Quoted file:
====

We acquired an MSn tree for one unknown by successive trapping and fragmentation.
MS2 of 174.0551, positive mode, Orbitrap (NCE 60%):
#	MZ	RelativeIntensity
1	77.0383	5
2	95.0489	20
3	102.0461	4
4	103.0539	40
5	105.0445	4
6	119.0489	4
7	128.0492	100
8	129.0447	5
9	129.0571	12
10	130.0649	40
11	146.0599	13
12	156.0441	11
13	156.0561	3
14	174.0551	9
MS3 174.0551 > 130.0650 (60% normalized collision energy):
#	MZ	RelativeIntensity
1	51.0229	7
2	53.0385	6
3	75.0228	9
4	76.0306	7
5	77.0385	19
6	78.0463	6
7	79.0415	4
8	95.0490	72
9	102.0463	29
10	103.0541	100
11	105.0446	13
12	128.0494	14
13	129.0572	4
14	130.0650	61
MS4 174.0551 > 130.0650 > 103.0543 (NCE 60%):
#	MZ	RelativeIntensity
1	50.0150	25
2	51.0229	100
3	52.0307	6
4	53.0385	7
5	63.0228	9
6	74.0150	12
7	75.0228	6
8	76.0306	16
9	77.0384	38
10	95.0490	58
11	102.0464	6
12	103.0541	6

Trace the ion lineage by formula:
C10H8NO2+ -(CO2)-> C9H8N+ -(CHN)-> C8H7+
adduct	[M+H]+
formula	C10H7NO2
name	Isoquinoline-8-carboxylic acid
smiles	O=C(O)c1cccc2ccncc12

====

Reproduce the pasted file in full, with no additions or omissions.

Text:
We acquired an MSn tree for one unknown by successive trapping and fragmentation.
MS2 of 174.0551, positive mode, Orbitrap (NCE 60%):
#	MZ	RelativeIntensity
1	77.0383	5
2	95.0489	20
3	102.0461	4
4	103.0539	40
5	105.0445	4
6	119.0489	4
7	128.0492	100
8	129.0447	5
9	129.0571	12
10	130.0649	40
11	146.0599	13
12	156.0441	11
13	156.0561	3
14	174.0551	9
MS3 174.0551 > 130.0650 (60% normalized collision energy):
#	MZ	RelativeIntensity
1	51.0229	7
2	53.0385	6
3	75.0228	9
4	76.0306	7
5	77.0385	19
6	78.0463	6
7	79.0415	4
8	95.0490	72
9	102.0463	29
10	103.0541	100
11	105.0446	13
12	128.0494	14
13	129.0572	4
14	130.0650	61
MS4 174.0551 > 130.0650 > 103.0543 (NCE 60%):
#	MZ	RelativeIntensity
1	50.0150	25
2	51.0229	100
3	52.0307	6
4	53.0385	7
5	63.0228	9
6	74.0150	12
7	75.0228	6
8	76.0306	16
9	77.0384	38
10	95.0490	58
11	102.0464	6
12	103.0541	6

Trace the ion lineage by formula:
C10H8NO2+ -(CO2)-> C9H8N+ -(CHN)-> C8H7+
adduct	[M+H]+
formula	C10H7NO2
name	Isoquinoline-8-carboxylic acid
smiles	O=C(O)c1cccc2ccncc12